Referring to FIG. 7, the outer surface of the splint plate 22 is generally convex, with the inner surface being concave. According to one aspect of the present invention, a land portion 30 is raised above the convex outer surface of the splint plate so as to have an exposed surface of greater curvature than the splint plate and preferably a surface that is flat. An aperture 72 is formed in a central portion of raised land 30 to receive the body of rivet 38. As can be seen, for example, in FIG. 9, the upper portion of strut 36 has a relatively flat inner surface 36' which engages the exposed surface of raised land 30. With reference to FIG. 7, it is generally preferred that the stops 60, 62 extend throughout their length a uniform height above the surface of raised land 30 so as to present stop surfaces 60', 62' to the rounded edge portions 66a, 66b of the struts 36. The face of the stop members is formed with a length ranging between at least 11/2 to 2 times the height of the stop face, with the height of the stop face corresponding to the thickness of the edge of the lower member, while insuring substantially complete contact between the face and the edge of the lower member.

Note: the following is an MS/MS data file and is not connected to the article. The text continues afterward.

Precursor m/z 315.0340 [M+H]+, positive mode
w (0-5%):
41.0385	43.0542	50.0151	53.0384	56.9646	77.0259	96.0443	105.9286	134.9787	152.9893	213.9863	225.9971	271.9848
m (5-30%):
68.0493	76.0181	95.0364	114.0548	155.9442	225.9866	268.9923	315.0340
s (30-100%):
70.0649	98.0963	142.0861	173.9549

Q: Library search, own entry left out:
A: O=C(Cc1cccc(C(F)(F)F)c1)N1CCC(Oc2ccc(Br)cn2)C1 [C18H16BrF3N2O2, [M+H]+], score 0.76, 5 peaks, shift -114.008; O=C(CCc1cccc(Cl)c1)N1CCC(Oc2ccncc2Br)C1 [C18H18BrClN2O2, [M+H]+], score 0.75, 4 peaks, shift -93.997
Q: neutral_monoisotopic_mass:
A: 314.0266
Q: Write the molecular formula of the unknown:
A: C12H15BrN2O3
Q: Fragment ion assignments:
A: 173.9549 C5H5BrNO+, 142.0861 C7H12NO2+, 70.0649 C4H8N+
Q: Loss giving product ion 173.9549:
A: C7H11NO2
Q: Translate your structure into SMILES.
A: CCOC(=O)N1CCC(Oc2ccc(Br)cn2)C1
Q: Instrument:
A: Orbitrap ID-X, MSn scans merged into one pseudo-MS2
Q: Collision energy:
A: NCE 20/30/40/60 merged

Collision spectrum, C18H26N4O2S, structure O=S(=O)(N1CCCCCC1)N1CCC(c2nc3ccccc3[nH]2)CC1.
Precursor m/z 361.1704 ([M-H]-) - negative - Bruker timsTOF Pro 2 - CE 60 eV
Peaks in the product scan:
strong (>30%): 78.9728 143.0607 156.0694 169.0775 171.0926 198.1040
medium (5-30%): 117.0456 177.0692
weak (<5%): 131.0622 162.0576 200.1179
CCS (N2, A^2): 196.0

As can be seen, for example, in FIGS. 6 and 9, it is generally preferred that the stop faces have a height approximately equal to the thickness of struts 36 adjacent the rivet members 38. Further, as can be seen in FIGS. 6 and 9, it is preferred that the stop members 60, 62 have an increasing depth with increasing distance away from rivet 38. Most preferably, the increased depth of stop member 60, 62 is sufficient such that the exposed faces of the stop members, as seen, for example, in FIG. 10, are generally flat, coplanar with the outer surface of the strut 36. Preferably, the outer surfaces of stop members 60, 62 lying to either side of the exposed, flat faces, are blended with the outer convex surface of the splint plate. Thus, as the struts are rotated back and forth to their end points in the manner shown in FIGS. 2 and 3, a maximum engagement is maintained between the outer edges of the struts and substantially the entire length of the stop faces 60', 62' of the stop members. In this manner, a full resistance is provided at the extreme limits of permitted motion (see FIGS. 2 and 3). Further, a full engagement is maintained with the rivet head, strut surface in contact with the rivet head, strut surface in contact with the raised land portion and strut edges in contact with the stop faces is maintained throughout substantially the entire range of motion which is permitted to a wearer's ankle. This allows the use of lighter, more easily deformed materials without compromising the requisite level of protection. As can be seen by comparing FIGS. 4 and 9, for example, the lower portion of the splint plate outer surface has a complex convex shape being curved in a vertical direction (see FIG. 9) and also in a horizontal direction (see FIG. 4) where the overall outer surface of the splint plate from top to bottom can be seen to have a double reverse curvature. The planar, preferably flat planar, surface of raised land 30 and the mating flat planar surface of strut 36 ensures that alignment of land, strut and stop members needed for effective stopping resistance is maintained throughout the entire range of motion and especially at the outermost limits of motion, despite the speed or direction of forces which may be applied to a wearer's leg.